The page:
Does Straight Men Making Gay Content Help To Detoxify Masculinity?

L-R Aaron Mcleod, Lotan Carter, Ryan Yule (images via Instagram)

With the rise of web sites like JustForFans and OnlyFans, more and more heterosexual men are signing up to make soft porn for gay subscribers according to Dazed’s Josh Schot.

Schot interviewed several straight men who utilize their public Instagram and Twitter accounts to encourage gay men to subscribe to their softcore porn accounts on the content-hosting fan sites.

Ryan Yule, a Scottish personal trainer, has been uploading content to OnlyFans for nearly two years now.

After being discharged from the military in February 2018, he admits he was “tired of being skint” (broke), so he began uploading solo videos to the site. 

He tells Dazed, “I used to have a wank and wouldn’t get paid for it, and now, I get paid for it.”

Can’t argue with that logic.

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As some of you may be aware; I am a personal trainer full time as well as doing modelling on the side. My passion has always been fitness and I take pride in helping others achieve a healthier lifestyle as well as hitting their fitness goals. It’s exactly why I do this! I am currently looking to venture more in to online coaching and therefore would like to make everyone aware that I am taking on online clients. So if you or someone you may know is looking for a coach, well I am your guy ✊😁 Whether you are looking for weight loss or muscle gain, I can help structure your training and diet to help reach your goals, with weekly check ins in order to track progress. Full support will be provided during your time as my client, and I will do whatever it takes to help you hit your goals! If interested drop me a message and I will provide you with more details #onlinecoaching #personaltrainer #fitness #fitnesscoach #coaching #gymtime #bodytransformation #fitnessandcoaching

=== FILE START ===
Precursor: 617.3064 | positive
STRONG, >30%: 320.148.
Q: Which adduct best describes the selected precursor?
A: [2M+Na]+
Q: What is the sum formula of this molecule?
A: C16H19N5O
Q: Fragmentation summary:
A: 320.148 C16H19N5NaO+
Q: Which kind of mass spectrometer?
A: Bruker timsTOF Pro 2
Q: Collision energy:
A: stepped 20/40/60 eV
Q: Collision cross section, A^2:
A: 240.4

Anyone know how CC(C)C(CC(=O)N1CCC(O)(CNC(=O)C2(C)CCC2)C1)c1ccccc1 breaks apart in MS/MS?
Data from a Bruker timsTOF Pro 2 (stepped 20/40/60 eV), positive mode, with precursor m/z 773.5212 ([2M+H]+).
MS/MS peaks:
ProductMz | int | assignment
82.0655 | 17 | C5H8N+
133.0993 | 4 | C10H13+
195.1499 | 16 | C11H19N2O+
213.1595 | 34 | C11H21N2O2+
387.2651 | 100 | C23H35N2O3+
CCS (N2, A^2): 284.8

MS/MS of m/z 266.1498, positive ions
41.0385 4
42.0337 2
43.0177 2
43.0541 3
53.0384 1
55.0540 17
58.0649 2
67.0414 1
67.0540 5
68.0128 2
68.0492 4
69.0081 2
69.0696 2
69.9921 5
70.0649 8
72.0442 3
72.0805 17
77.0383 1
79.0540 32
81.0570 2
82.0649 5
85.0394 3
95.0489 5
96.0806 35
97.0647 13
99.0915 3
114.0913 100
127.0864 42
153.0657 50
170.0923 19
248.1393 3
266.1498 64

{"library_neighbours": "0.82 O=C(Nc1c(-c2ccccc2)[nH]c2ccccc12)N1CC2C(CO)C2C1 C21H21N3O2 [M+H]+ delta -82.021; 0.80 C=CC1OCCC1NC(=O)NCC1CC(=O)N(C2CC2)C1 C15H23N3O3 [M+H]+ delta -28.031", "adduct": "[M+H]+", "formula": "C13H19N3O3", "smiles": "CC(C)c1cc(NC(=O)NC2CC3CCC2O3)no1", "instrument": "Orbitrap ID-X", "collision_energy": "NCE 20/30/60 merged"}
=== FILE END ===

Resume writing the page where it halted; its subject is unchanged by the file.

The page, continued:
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Yule shares photos on his Instagram account (24k followers) regularly which he credits for helping build a monthly following of 250 subscribers on OnlyFans at $15 a pop. After the web site’s cut, that comes out to about $3,000 a month.

Yule says his family and friend follow his Instagram and see the pics, but he’s not worried that those close to him will question his sexuality. 

“If someone’s going to get on at me and say ‘that’s gay as f*ck’, what are you doing? I don’t care, it’s done,” says the 26-year-old. “I’m totally comfortable with my sexuality.”

Aaron Mcleod, who works as a full-time electrician, says he considered setting up an OnlyFans account for over a year, and finally made the leap two months ago.

Like his friends who had done the same, he initially listed his account anonymously. But after a week, he reversed course saying he “didn’t much care what people thought” and wanted to leverage his 25k following on Instagram to promote the OnlyFans account.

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Strength and positivity 💡💪🏼❤️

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A week later he had attracted 205 subscribers. Since that time, his Instagram has swelled up to over 27k.

Mcleod explains he treats the account as a business to help him save for his son’s future. And he readily admits he’s unconcerned about having a following that’s 90 percent gay.

“I’m happy to appeal to an audience that are going to pay me money,” says Mcleod. 

Though much of what he does deals with homoerotic chat, he blows off any questions from his friends about the content. “I’ve got a girlfriend, everyone knows that.”

The main focus of Schot’s article is how these heterosexual men are unafraid of their public lives intersecting with their OnlyFans efforts.

Lotan Carter, who appeared on the UK edition of Big Brother, says “If I asked my Mrs right now, she’d describe me as a lad.”

In the UK, ‘lad culture’ involves young guys eschewing sensitivity for drinking, violence, and sexism. Basically, toxic masculinity.

Carter was ejected from the Big Brother house last year for being involved in a fight but says he doesn’t buy into any “homophobic, narrow-minded” perspective.

Like the other men profiled in the article, Carter disregards any negative connotation to his OnlyFans work.

“I don’t need to prove anything to anyone,” he tells Dazed. “I’m comfortable with what I do. I couldn’t give a toss.”

Read the full article on Dazed.